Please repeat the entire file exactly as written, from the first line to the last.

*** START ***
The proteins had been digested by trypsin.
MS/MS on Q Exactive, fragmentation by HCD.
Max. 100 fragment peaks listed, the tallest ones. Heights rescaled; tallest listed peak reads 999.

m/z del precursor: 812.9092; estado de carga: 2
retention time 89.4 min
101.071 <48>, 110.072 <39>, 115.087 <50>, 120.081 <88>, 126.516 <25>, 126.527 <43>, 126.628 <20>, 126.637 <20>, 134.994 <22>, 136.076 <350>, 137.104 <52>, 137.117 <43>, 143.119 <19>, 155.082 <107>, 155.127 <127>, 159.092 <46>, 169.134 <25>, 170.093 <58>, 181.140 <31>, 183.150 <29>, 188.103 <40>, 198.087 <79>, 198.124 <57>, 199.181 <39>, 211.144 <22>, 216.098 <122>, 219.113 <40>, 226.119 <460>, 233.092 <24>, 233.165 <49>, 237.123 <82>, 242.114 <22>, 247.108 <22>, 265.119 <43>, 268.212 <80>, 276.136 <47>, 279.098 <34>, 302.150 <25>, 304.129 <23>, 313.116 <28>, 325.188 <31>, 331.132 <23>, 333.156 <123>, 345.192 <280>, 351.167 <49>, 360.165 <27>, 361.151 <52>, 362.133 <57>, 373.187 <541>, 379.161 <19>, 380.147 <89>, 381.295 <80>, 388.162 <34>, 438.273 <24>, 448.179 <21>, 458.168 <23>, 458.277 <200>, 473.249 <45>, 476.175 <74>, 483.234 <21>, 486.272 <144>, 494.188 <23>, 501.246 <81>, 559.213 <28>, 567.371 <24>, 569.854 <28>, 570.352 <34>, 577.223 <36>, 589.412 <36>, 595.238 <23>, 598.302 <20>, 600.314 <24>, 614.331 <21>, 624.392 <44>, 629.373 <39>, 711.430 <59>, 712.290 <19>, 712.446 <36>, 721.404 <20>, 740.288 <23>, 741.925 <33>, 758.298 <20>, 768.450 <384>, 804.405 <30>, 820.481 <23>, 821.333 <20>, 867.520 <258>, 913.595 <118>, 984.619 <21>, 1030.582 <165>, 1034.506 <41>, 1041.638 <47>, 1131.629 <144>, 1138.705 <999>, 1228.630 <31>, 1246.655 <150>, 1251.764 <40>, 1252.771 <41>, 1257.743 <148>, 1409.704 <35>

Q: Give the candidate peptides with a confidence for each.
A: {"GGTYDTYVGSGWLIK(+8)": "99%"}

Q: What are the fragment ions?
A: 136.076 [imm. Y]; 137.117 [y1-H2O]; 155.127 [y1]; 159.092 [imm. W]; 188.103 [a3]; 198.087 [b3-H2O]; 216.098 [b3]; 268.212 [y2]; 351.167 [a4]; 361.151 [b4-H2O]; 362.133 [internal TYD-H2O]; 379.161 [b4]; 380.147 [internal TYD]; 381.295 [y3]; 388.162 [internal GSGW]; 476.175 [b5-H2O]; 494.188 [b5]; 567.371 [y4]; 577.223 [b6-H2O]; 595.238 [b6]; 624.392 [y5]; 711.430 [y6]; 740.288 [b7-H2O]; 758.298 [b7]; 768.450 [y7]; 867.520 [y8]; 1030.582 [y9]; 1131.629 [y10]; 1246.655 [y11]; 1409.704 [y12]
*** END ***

The proteins had been digested by trypsin.
MS/MS on Q Exactive, fragmentation by HCD.
Max. 100 fragment peaks listed, the tallest ones. Heights rescaled; tallest listed peak reads 999.

m/z del precursor: 812.9092; estado de carga: 2
retention time 89.4 min
101.071 <48>, 110.072 <39>, 115.087 <50>, 120.081 <88>, 126.516 <25>, 126.527 <43>, 126.628 <20>, 126.637 <20>, 134.994 <22>, 136.076 <350>, 137.104 <52>, 137.117 <43>, 143.119 <19>, 155.082 <107>, 155.127 <127>, 159.092 <46>, 169.134 <25>, 170.093 <58>, 181.140 <31>, 183.150 <29>, 188.103 <40>, 198.087 <79>, 198.124 <57>, 199.181 <39>, 211.144 <22>, 216.098 <122>, 219.113 <40>, 226.119 <460>, 233.092 <24>, 233.165 <49>, 237.123 <82>, 242.114 <22>, 247.108 <22>, 265.119 <43>, 268.212 <80>, 276.136 <47>, 279.098 <34>, 302.150 <25>, 304.129 <23>, 313.116 <28>, 325.188 <31>, 331.132 <23>, 333.156 <123>, 345.192 <280>, 351.167 <49>, 360.165 <27>, 361.151 <52>, 362.133 <57>, 373.187 <541>, 379.161 <19>, 380.147 <89>, 381.295 <80>, 388.162 <34>, 438.273 <24>, 448.179 <21>, 458.168 <23>, 458.277 <200>, 473.249 <45>, 476.175 <74>, 483.234 <21>, 486.272 <144>, 494.188 <23>, 501.246 <81>, 559.213 <28>, 567.371 <24>, 569.854 <28>, 570.352 <34>, 577.223 <36>, 589.412 <36>, 595.238 <23>, 598.302 <20>, 600.314 <24>, 614.331 <21>, 624.392 <44>, 629.373 <39>, 711.430 <59>, 712.290 <19>, 712.446 <36>, 721.404 <20>, 740.288 <23>, 741.925 <33>, 758.298 <20>, 768.450 <384>, 804.405 <30>, 820.481 <23>, 821.333 <20>, 867.520 <258>, 913.595 <118>, 984.619 <21>, 1030.582 <165>, 1034.506 <41>, 1041.638 <47>, 1131.629 <144>, 1138.705 <999>, 1228.630 <31>, 1246.655 <150>, 1251.764 <40>, 1252.771 <41>, 1257.743 <148>, 1409.704 <35>

Q: Give the candidate peptides with a confidence for each.
A: {"GGTYDTYVGSGWLIK(+8)": "99%"}

Q: What are the fragment ions?
A: 136.076 [imm. Y]; 137.117 [y1-H2O]; 155.127 [y1]; 159.092 [imm. W]; 188.103 [a3]; 198.087 [b3-H2O]; 216.098 [b3]; 268.212 [y2]; 351.167 [a4]; 361.151 [b4-H2O]; 362.133 [internal TYD-H2O]; 379.161 [b4]; 380.147 [internal TYD]; 381.295 [y3]; 388.162 [internal GSGW]; 476.175 [b5-H2O]; 494.188 [b5]; 567.371 [y4]; 577.223 [b6-H2O]; 595.238 [b6]; 624.392 [y5]; 711.430 [y6]; 740.288 [b7-H2O]; 758.298 [b7]; 768.450 [y7]; 867.520 [y8]; 1030.582 [y9]; 1131.629 [y10]; 1246.655 [y11]; 1409.704 [y12]